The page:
If you're anywhere in the northeastern United States today, you've either raced to the grocery store to stock up before tomorrow's storm, or seen news coverage of people doing so. Maybe you were one of the people in the extra long lines at the gas station, or one of the kids desperately trying to get on that website that predicts the likelihood of snow days. What I want to know is whether or not you've downloaded enough podcasts to keep you entertained in case the power goes out, or to keep you moving while doing all that shoveling.
In case you have any doubt, here's the second half of my There's a Podcast for That list.
Social Studies (for lack of a more vague title)
- How to be a Girl - Procast from NPR. A mother of a transgender child (in elementary school) talks openly about the struggles and joys of their life.
- The Longest Shortest Time - Procast. If you have children or spend time around children, you'll probably find something of interest here.
- Ear Hustle - Procast from Public Radio Exchange. You'd think a podcast made in prison by prisoners would be bleak, but Ear Hustle is anything but. You get to know some of the inmates as people, not the crimes they committed. It's fascinating and really entertaining.
- Death, Sex & Money - Procast. Thoughtful stories about taboo subjects we all have to face sometime. The host is terrific at asking the tough questions without a trace of sensationalism. Not surprisingly, this show comes from the talented people at WNYC.
- The Guilty Feminist - Take a female, feminist, stand-up comedian, put her in front of an audience with guests and see what painfully funny truths are revealed.
- Only Human - Procast. This podcast from WNYC is billed as a health podcast, but not in the way you'd expect. There are no stories about the best cardio workout or what superfood to eat this month. Instead there are stories about climate change denial, the history of Vicks, and what you pass when you shake hands. It's about being human.
- Rough Translation - Procast from NPR. The journalists look at how issues that are in the news here in the US, are also making news elsewhere in the world. For example, what does fake news mean if you live in the Ukraine?
Science and Technology
- Radiolab - Procast from WNYC. I used to time letting my students out of class to ensure I could be in my car at 9 when this radio show began. That was of course before I knew about podcasts. This is a show for people who are interested in science but aren't necessarily scientists. The co-hosts clearly enjoy each other and they ask the questions that everyday schmoes like me would want to know. One of the hosts was awarded a MacArthur Grant (aka "genius grant") for the way he innovates with sound. You've got to experience it to understand.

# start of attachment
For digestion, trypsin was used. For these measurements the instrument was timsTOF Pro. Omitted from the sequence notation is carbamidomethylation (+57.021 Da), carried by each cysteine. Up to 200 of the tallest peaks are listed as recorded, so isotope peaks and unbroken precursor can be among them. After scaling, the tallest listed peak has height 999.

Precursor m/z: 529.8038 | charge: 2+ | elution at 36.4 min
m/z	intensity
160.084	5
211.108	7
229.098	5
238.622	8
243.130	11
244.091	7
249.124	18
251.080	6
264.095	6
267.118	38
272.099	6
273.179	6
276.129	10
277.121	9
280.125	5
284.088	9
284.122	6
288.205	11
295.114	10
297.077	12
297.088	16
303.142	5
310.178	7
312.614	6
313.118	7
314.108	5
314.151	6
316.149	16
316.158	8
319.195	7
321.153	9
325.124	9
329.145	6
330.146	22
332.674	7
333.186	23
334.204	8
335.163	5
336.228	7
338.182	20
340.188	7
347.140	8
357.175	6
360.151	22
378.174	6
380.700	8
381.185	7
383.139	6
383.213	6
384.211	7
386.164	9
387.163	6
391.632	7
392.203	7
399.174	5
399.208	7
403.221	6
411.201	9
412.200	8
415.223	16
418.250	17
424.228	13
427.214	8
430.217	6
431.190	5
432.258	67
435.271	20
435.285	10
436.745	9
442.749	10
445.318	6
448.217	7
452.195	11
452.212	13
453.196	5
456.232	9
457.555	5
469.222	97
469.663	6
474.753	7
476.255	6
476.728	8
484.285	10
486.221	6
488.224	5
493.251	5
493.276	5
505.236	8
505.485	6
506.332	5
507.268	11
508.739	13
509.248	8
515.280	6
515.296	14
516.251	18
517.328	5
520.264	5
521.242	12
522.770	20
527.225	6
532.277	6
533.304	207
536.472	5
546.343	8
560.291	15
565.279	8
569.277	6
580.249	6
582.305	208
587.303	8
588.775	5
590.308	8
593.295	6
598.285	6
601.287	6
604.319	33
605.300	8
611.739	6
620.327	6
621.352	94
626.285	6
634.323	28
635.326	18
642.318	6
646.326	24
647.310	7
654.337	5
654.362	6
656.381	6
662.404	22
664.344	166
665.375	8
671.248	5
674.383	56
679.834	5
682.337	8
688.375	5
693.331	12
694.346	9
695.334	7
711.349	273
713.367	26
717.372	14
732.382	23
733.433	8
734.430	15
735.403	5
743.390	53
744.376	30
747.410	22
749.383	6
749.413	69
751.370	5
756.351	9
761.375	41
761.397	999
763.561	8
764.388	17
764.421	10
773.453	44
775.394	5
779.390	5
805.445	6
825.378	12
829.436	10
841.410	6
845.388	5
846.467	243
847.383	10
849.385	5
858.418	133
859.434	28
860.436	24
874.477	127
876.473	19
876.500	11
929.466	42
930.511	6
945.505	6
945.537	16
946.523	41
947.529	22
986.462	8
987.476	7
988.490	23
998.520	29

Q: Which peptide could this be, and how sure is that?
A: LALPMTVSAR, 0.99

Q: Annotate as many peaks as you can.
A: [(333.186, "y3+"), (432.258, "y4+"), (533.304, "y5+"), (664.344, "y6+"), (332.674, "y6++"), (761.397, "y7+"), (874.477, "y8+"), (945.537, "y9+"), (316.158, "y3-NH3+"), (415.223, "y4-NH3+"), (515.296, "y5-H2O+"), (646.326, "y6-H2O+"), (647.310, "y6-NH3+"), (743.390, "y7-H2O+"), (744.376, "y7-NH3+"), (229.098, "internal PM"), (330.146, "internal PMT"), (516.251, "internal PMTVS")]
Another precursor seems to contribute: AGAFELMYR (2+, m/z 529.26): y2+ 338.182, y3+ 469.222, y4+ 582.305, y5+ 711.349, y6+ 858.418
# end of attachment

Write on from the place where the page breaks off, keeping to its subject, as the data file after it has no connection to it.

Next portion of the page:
- Reply All - Procast from Gimlet Media. Officially the show is about all things related to the internet: memes, twitter wars, hacking etc. In short, it does not sound like something I'd have any interest in, but the guys who host it are clearly old friends. The way the pick on each other cracks me up, and when they bring on their boss to explain a tweet to him, it's so much fun.
- Note to Self: Procast from WNYC. This is a show all about what happens when humans interact with technology. Even though it's a show by radio professionals, the host is willing to share her insecurities and bad habits. There's been an emphasis on data safety recently which I haven't found as engaging, but go check out some of the older episodes.
- Invisibilia: Procast from NPR. Each episode takes a look at something unseen that affects our lives. This is science based, so there are no ghosts or paranormal stories, which is fine with me. Reality is full of strange and wonderful things.
- Black Sheep - Procast from Radio New Zealand. I'm not exactly sure how I stumbled on this show, but I love it. I probably hoped it had to do with knitting; it doesn't. The host devotes each episode to "the shady, controversial and sometimes downright villainous characters of New Zealand history." Given how little New Zealand history is taught in the USA, every person, every incident is completely new to me. It's fascinating.
- Uncivil - Procast from Gimlet Media. In response to the division and unrest in our nation today, Gimlet created a show to look at untold stories of the Civil War. It's fascinating.
- Every Little Thing - Procast from Gimlet Media. A couple years ago Gimlet introduced a show called Surprisingly Awesome. In it one host would try to convince the other that something seemingly boring ("concrete" for example) was actually incredible. I thought it was a great idea but the show went through some growing pains as they played with the format and the hosting. Eventually they found a version of that original premise that worked, complete with a new host and a new name for the show. Don't miss the episode on flamingos.
- The New Yorker Radio Hour - Procast from WNYC. The editor of The New Yorker hosts. The content is so varied that I'm having a hard time describing it. What I can say is that while I've never enjoyed reading The New Yorker, I really enjoy the podcast.
- Fresh Air with Terry Gross - Procast from WHYY. A classic interview show. Being able to listen to the podcast means never missing the beginning of an interview or sitting in the car in the parking lot to catch the end of one again.
- This American Life - Procast from WBEZ. This was the second podcast I discovered. It has been the soundtrack of countless roadtrips. It is a classic. One day I'm sure it will be an episode in Studio 360's American Icon series.